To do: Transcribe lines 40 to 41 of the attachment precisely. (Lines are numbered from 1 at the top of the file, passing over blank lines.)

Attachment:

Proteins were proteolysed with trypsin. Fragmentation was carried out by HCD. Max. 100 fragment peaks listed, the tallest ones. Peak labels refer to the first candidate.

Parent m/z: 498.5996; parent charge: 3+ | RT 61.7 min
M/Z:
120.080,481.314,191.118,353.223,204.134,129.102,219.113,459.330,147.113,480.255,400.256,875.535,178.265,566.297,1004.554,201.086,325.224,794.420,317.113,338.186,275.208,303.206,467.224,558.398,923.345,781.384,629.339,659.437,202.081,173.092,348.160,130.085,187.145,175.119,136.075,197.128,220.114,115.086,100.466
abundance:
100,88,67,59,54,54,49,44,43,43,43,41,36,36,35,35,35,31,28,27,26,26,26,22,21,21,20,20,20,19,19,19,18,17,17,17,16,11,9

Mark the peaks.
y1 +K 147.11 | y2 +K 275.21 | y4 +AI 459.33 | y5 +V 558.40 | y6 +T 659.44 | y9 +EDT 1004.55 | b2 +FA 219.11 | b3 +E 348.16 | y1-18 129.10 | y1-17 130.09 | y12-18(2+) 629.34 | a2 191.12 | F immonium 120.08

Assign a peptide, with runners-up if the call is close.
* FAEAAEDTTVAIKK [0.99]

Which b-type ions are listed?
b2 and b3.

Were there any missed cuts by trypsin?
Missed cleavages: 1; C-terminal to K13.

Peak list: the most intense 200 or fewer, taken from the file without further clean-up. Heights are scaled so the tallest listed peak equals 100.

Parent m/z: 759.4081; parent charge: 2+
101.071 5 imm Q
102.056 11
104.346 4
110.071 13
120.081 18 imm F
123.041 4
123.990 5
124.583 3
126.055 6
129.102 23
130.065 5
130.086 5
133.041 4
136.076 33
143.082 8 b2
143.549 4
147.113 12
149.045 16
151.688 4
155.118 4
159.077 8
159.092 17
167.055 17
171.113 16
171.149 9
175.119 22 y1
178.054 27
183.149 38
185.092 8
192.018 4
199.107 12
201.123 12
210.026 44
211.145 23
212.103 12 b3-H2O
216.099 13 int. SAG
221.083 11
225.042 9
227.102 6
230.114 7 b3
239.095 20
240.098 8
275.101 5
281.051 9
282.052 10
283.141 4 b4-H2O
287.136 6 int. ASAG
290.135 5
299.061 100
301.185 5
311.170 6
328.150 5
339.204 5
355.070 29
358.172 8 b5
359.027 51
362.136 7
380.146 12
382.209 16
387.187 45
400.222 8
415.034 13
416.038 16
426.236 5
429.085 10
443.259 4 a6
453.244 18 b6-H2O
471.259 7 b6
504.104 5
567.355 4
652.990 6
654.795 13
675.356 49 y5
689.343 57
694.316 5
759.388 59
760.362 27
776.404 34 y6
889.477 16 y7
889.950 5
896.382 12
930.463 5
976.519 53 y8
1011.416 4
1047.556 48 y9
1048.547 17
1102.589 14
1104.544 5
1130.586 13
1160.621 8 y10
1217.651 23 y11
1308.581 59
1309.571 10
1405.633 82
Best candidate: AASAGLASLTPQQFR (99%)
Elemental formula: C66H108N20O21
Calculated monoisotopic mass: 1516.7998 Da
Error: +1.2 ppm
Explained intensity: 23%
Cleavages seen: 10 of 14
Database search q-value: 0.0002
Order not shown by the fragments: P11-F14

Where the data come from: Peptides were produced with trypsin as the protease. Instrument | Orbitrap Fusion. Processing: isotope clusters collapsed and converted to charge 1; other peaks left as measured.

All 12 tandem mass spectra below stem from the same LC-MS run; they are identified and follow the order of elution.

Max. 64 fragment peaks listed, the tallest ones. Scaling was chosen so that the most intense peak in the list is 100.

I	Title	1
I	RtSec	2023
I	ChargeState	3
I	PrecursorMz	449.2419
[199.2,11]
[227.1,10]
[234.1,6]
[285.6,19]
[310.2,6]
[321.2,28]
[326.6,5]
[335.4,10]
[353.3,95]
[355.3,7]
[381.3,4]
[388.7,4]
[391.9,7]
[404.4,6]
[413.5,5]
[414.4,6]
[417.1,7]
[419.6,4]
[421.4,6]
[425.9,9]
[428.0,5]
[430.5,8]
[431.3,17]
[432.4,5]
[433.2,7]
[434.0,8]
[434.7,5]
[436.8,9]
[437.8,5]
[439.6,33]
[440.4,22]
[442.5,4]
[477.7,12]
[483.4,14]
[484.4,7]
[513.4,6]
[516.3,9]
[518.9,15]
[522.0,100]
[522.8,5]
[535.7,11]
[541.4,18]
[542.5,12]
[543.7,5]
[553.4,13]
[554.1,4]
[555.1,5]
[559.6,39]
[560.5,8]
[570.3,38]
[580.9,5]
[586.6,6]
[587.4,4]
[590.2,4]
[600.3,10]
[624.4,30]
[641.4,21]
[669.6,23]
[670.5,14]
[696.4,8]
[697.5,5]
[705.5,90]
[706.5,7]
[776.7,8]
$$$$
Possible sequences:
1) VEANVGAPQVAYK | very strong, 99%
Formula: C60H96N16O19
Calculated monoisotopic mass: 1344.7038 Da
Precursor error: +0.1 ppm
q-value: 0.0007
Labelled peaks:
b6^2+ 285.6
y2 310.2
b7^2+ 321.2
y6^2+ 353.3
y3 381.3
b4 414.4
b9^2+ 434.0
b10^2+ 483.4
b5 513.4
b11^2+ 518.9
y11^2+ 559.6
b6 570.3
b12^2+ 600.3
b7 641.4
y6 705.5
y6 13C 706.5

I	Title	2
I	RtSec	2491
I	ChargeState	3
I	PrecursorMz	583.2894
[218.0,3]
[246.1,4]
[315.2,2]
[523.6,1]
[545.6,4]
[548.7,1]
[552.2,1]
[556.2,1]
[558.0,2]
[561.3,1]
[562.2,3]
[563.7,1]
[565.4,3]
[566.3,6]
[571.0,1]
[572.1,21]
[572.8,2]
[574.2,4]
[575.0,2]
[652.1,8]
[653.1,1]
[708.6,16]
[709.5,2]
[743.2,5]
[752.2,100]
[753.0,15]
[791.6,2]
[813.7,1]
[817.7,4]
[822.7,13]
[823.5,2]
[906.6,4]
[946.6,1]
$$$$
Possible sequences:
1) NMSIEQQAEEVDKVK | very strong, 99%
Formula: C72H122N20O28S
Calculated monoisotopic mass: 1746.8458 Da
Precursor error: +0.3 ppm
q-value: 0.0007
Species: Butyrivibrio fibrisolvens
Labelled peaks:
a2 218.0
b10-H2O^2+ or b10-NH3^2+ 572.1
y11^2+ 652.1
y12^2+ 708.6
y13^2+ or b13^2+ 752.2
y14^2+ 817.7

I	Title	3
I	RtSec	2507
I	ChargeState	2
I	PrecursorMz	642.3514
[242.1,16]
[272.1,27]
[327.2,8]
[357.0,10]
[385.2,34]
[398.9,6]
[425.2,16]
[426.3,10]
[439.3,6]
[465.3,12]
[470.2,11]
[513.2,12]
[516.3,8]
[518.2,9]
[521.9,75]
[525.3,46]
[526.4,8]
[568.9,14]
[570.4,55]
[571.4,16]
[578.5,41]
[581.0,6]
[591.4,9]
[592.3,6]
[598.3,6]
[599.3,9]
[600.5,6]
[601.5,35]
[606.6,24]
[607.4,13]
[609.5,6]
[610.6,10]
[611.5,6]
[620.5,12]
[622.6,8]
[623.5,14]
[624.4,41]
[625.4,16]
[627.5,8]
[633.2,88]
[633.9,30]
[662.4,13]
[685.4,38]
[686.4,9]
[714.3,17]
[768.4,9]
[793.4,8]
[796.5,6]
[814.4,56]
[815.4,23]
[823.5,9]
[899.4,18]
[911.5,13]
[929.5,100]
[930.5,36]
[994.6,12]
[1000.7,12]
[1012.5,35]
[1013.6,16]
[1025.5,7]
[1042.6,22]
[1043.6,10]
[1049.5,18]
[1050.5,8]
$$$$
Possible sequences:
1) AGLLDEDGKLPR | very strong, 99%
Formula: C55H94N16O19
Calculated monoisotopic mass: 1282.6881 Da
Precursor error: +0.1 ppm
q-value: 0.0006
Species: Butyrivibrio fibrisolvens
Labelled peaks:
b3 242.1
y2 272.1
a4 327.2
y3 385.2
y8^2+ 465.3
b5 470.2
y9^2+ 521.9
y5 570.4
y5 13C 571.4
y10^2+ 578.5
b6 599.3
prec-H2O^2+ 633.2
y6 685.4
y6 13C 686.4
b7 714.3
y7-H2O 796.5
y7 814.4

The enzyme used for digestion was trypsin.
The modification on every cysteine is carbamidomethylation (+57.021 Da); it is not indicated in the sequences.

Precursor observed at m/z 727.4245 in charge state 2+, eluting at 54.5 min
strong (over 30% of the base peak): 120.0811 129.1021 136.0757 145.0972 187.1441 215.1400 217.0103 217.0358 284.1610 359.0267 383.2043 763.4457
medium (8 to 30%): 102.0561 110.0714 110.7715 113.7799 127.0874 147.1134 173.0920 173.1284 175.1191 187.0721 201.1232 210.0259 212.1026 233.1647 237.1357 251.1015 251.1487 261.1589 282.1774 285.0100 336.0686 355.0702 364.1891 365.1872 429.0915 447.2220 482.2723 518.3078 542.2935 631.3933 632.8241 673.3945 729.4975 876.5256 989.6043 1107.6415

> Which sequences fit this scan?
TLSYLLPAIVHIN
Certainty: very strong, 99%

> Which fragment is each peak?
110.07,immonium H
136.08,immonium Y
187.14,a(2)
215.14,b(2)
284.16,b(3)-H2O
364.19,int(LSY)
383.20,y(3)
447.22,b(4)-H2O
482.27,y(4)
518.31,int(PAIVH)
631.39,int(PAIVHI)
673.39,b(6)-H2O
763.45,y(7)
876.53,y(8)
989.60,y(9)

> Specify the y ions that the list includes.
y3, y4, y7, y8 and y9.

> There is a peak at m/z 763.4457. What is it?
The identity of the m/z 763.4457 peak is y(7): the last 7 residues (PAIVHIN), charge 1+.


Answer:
171.113 16
171.149 9